Stoppard's obsession was particle physics, which his son Oliver was studying at PhD level while the play was being written. (Stoppard has four sons, two by his first marriage to Josie Ingle, two - including the actor Ed - by his second, to Dr Miriam Stoppard, née Moore-Robinson). Stoppard saw in physics a metaphor for human nature. Does light operate like a bullet or a wave? The answer is, both - depending on whether it's being observed or not. So too people, who have different selves sharing the one body, which appear or disappear depending on who's looking.
Stoppard alighted on “the world of John le Carré” as the form to accommodate these ideas, he says, “because both quantum physics and espionage relate to the ultimate impossibility of observing the truth of a situation; of ever knowing what's truly happening.” The result was a play that constantly confounds the viewer's expectations, and whose mix of physics and spying achieves what Michael Frayn later took two separate plays (Copenhagen and Democracy) to cover adequately.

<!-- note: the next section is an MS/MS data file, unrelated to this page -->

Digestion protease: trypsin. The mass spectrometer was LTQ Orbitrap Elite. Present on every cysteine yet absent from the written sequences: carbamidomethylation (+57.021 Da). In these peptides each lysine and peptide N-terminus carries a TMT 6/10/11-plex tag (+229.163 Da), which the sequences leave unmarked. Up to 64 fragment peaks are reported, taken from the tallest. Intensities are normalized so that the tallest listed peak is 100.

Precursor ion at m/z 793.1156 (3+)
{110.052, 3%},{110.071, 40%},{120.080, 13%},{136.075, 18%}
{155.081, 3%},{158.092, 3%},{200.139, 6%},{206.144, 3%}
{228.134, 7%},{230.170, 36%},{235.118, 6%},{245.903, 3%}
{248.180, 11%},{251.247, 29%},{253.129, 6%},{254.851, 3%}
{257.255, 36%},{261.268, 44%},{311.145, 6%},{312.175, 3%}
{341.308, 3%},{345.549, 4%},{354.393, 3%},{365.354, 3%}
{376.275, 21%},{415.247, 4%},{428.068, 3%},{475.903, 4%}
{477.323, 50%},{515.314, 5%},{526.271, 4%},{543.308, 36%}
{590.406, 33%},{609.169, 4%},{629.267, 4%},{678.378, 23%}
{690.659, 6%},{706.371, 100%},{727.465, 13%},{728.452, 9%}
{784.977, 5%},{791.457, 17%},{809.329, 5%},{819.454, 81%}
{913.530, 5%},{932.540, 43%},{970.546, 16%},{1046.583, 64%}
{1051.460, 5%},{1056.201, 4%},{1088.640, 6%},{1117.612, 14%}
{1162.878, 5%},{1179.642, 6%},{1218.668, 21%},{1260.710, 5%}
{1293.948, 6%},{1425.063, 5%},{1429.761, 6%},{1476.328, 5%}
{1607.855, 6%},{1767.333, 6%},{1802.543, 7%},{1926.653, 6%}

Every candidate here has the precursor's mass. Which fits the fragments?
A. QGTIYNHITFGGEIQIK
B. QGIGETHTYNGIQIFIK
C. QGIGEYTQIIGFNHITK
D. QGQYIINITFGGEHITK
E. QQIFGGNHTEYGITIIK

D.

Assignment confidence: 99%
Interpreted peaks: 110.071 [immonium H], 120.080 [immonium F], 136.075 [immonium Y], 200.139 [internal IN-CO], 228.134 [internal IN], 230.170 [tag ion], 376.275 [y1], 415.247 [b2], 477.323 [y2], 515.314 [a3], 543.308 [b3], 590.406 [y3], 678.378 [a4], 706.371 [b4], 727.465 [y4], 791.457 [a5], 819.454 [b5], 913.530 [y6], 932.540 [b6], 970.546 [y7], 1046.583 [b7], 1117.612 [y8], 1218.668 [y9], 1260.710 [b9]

Thursday, April 10, 2008
With Hapgood about to be revived by Birmingham Repertory Theatre, Tom Stoppard tells Sam Marlowe in The Times about how he came to write the play.